Several very exciting skirmishes were in progress, when a loud shout attracted the attention even of the belligerents, and then there poured on to the platform, from a door at the side, a long line of gentlemen with their hats off, all looking behind them, and uttering vociferous cheers; the cause whereof was sufficiently explained when Sir Matthew Pupker and the two other real members of Parliament came to the front, amidst deafening shouts, and testified to each other in dumb motions that they had never seen such a glorious sight as that, in the whole course of their public career.
At length, and at last, the assembly left off shouting, but Sir Matthew Pupker being voted into the chair, they underwent a relapse which lasted five minutes. This over, Sir Matthew Pupker went on to say what must be his feelings on that great occasion, and what must be that occasion in the eyes of the world, and what must be the intelligence of his fellow-countrymen before him, and what must be the wealth and respectability of his honourable friends behind him, and lastly, what must be the importance to the wealth, the happiness, the comfort, the liberty, the very existence of a free and great people, of such an Institution as the United Metropolitan Improved Hot Muffin and Crumpet Baking and Punctual Delivery Company!
Mr. Bonney then presented himself to move the first resolution; and having run his right hand through his hair, and planted his left, in an easy manner, in his ribs, he consigned his hat to the care of the gentleman with the double chin (who acted as a species of bottle-holder to the orators generally), and said he would read to them the first resolution—’That this meeting views with alarm and apprehension, the existing state of the Muffin Trade in this Metropolis and its neighbourhood; that it considers the Muffin Boys, as at present constituted, wholly underserving the confidence of the public; and that it deems the whole Muffin system alike prejudicial to the health and morals of the people, and subversive of the best interests of a great commercial and mercantile community.’ The honourable gentleman made a speech which drew tears from the eyes of the ladies, and awakened the liveliest emotions in every individual present. He had visited the houses of the poor in the various districts of London, and had found them destitute of the slightest vestige of a muffin, which there appeared too much reason to believe some of these indigent persons did not taste from year’s end to year’s end. He had found that among muffin-sellers there existed drunkenness, debauchery, and profligacy, which he attributed to the debasing nature of their employment as at present exercised; he had found the same vices among the poorer class of people who ought to be muffin consumers; and this he attributed to the despair engendered by their being placed beyond the reach of that nutritious article, which drove them to seek a false stimulant in intoxicating liquors. He would undertake to prove before a committee of the House of Commons, that there existed a combination to keep up the price of muffins, and to give the bellmen a monopoly; he would prove it by bellmen at the bar of that House; and he would also prove, that these men corresponded with each other by secret words and signs as ‘Snooks,’ ‘Walker,’ ‘Ferguson,’ ‘Is Murphy right?’ and many others. It was this melancholy state of things that the Company proposed to correct; firstly, by prohibiting, under heavy penalties, all private muffin trading of every description; secondly, by themselves supplying the public generally, and the poor at their own homes, with muffins of first quality at reduced prices. It was with this object that a bill had been introduced into Parliament by their patriotic chairman Sir Matthew Pupker; it was this bill that they had met to support; it was the supporters of this bill who would confer undying brightness and splendour upon England, under the name of the United Metropolitan Improved Hot Muffin and Crumpet Baking and Punctual Delivery Company; he would add, with a capital of Five Millions, in five hundred thousand shares of ten pounds each.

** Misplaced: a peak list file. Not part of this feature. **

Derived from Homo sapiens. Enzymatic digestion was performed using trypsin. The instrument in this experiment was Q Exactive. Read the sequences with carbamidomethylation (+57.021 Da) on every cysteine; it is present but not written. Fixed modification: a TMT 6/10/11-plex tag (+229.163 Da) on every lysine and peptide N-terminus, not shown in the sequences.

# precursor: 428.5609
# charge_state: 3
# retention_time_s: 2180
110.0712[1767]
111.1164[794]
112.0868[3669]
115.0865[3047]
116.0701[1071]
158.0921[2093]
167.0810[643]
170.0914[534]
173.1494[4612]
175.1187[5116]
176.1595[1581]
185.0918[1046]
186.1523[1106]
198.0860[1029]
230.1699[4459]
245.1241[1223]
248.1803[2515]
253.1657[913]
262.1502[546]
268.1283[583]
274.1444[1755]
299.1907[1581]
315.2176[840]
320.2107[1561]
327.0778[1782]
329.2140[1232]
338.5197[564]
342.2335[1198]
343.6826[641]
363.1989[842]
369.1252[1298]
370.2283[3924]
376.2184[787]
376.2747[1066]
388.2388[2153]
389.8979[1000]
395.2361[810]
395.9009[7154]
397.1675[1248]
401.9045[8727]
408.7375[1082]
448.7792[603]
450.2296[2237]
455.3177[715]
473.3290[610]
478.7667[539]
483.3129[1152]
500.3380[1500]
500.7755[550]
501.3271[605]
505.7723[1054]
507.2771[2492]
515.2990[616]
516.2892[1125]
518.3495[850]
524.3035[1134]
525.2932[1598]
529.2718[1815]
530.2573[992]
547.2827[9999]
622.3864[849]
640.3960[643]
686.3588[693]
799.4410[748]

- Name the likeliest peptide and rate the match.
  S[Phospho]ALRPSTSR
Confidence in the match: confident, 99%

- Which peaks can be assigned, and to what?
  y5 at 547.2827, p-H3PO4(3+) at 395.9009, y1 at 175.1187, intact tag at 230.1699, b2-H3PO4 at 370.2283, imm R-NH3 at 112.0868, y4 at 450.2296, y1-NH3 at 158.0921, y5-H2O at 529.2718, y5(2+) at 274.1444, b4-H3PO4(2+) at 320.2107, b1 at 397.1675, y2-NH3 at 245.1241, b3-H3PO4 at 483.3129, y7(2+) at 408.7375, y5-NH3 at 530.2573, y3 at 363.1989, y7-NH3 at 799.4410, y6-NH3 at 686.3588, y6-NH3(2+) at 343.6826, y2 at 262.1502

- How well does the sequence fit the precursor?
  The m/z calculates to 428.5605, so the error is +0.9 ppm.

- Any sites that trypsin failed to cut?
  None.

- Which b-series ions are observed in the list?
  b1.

Mr. Ralph Nickleby seconded the resolution, and another gentleman having moved that it be amended by the insertion of the words ‘and crumpet’ after the word ‘muffin,’ whenever it occurred, it was carried triumphantly. Only one man in the crowd cried ‘No!’ and he was promptly taken into custody, and straightway borne off.